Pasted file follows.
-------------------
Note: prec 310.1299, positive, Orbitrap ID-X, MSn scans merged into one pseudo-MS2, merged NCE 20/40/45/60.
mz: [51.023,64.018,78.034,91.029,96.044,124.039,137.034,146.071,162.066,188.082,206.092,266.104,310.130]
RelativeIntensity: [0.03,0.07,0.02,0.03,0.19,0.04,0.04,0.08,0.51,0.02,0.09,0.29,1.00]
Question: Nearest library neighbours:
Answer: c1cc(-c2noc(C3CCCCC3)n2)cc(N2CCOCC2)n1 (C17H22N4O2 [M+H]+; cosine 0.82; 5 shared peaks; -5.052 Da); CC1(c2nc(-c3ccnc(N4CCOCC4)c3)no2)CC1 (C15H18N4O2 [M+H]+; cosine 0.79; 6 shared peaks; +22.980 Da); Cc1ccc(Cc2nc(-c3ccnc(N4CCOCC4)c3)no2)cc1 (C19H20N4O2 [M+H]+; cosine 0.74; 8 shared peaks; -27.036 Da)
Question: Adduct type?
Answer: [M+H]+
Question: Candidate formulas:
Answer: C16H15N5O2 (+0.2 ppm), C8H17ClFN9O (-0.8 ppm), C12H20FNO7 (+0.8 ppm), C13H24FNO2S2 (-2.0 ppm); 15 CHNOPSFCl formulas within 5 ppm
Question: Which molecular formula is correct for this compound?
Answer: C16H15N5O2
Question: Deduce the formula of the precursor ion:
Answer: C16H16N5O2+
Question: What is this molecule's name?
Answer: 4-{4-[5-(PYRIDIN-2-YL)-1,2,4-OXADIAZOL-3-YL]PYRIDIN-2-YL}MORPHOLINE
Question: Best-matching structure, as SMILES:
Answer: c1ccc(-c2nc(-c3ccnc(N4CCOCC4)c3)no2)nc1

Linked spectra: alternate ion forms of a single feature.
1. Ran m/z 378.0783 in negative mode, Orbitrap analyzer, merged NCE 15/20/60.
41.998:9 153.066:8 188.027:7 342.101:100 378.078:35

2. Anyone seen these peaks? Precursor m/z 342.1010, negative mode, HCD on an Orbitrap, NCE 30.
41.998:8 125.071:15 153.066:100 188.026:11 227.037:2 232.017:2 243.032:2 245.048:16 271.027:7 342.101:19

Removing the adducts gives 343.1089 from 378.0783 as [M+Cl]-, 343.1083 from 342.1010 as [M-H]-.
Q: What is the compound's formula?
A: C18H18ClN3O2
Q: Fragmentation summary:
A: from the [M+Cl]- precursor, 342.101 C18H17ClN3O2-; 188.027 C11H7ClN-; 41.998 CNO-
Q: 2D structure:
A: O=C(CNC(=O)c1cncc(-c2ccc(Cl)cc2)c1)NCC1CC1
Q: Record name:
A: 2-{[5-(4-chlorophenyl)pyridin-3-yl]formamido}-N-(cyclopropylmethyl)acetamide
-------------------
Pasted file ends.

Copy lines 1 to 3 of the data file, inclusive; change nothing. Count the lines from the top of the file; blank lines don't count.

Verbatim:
Note: prec 310.1299, positive, Orbitrap ID-X, MSn scans merged into one pseudo-MS2, merged NCE 20/40/45/60.
mz: [51.023,64.018,78.034,91.029,96.044,124.039,137.034,146.071,162.066,188.082,206.092,266.104,310.130]
RelativeIntensity: [0.03,0.07,0.02,0.03,0.19,0.04,0.04,0.08,0.51,0.02,0.09,0.29,1.00]